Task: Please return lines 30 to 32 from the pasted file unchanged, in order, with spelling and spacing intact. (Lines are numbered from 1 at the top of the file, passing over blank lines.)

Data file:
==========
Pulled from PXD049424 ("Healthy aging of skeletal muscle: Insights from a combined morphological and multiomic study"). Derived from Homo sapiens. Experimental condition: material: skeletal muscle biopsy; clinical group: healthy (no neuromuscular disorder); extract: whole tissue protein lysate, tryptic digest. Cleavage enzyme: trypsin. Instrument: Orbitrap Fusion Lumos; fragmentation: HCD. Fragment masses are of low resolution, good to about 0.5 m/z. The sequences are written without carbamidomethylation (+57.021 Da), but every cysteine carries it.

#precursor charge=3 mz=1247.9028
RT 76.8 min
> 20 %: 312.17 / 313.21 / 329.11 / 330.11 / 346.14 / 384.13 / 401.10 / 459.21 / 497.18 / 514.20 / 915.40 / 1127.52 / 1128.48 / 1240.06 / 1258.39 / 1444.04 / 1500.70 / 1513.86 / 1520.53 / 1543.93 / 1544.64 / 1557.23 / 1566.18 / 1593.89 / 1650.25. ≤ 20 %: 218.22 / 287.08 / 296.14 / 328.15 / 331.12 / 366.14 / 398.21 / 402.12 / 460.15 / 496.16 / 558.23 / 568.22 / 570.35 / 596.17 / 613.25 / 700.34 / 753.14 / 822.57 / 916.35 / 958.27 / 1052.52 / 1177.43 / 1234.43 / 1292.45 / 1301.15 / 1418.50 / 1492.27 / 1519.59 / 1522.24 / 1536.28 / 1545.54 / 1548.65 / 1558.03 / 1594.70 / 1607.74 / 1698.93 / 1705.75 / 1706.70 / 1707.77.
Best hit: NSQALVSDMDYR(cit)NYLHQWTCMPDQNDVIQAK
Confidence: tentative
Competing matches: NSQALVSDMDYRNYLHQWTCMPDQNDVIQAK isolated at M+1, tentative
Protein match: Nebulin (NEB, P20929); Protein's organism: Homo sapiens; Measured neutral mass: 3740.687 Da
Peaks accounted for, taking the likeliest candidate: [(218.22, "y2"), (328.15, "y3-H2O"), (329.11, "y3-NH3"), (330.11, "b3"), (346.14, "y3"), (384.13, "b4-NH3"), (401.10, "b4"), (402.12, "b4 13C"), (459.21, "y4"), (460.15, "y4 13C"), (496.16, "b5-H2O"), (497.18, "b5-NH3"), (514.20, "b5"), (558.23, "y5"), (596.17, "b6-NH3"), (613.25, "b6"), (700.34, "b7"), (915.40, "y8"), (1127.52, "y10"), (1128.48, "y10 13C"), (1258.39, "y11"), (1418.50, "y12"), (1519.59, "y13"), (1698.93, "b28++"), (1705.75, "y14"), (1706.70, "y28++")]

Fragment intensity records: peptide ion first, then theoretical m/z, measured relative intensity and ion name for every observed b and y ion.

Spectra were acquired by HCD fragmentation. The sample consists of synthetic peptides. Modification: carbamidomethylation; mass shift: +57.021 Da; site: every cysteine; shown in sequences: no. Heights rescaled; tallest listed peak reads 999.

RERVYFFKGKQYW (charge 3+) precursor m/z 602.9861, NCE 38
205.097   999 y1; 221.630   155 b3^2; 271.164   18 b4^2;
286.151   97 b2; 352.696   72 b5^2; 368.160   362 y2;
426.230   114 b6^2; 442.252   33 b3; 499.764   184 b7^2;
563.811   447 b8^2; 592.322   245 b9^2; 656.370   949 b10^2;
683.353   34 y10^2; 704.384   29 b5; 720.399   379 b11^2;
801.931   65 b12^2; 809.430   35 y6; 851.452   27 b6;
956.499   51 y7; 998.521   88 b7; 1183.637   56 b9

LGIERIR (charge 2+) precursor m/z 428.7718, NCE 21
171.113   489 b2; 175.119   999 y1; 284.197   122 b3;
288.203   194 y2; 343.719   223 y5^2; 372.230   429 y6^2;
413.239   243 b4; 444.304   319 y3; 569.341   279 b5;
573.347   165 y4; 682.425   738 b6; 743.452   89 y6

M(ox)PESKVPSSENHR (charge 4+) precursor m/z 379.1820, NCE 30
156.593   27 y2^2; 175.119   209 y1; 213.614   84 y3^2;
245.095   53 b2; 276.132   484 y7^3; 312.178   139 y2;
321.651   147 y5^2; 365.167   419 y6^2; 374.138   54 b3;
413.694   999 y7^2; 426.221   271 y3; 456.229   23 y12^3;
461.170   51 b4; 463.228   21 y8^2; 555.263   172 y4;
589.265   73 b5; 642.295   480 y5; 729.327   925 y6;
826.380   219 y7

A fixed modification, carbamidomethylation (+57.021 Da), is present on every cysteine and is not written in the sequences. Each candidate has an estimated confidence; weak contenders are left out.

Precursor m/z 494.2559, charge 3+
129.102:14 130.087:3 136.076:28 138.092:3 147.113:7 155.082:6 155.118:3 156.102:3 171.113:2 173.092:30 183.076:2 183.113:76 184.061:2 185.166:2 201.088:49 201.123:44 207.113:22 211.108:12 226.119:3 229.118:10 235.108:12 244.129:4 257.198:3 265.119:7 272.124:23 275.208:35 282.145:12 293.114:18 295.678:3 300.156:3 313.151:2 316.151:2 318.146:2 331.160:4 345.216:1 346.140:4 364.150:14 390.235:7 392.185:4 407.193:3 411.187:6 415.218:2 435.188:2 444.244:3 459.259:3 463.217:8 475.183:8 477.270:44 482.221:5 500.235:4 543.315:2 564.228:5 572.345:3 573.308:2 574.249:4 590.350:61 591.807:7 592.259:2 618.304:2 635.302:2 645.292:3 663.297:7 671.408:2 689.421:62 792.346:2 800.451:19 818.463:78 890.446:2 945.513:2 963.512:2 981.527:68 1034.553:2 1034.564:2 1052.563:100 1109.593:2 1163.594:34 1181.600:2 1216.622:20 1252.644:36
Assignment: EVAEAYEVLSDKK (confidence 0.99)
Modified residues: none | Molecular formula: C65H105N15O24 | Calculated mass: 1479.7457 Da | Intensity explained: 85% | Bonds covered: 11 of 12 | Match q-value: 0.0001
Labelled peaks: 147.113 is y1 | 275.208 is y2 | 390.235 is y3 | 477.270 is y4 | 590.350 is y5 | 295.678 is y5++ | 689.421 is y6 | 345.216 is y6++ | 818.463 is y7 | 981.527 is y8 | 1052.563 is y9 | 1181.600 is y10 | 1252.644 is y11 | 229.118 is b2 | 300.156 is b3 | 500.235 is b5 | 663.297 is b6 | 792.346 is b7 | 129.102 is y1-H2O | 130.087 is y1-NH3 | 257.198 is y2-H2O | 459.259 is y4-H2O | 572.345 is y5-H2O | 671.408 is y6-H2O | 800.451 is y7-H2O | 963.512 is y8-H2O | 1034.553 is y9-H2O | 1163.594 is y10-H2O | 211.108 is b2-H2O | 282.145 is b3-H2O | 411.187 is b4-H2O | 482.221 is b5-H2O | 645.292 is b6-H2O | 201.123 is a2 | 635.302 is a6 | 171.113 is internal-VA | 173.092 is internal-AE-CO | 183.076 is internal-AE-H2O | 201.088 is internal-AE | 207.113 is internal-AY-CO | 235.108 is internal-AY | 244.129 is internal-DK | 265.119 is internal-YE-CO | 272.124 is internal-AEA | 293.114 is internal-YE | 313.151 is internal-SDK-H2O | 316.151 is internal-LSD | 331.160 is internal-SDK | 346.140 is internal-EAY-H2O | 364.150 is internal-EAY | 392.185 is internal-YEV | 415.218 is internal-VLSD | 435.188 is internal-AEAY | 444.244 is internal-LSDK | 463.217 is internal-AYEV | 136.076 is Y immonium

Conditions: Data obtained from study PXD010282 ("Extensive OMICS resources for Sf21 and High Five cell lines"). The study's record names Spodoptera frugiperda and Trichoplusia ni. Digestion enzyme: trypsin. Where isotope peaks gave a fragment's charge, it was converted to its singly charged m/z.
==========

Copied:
461.170   51 b4; 463.228   21 y8^2; 555.263   172 y4;
589.265   73 b5; 642.295   480 y5; 729.327   925 y6;
826.380   219 y7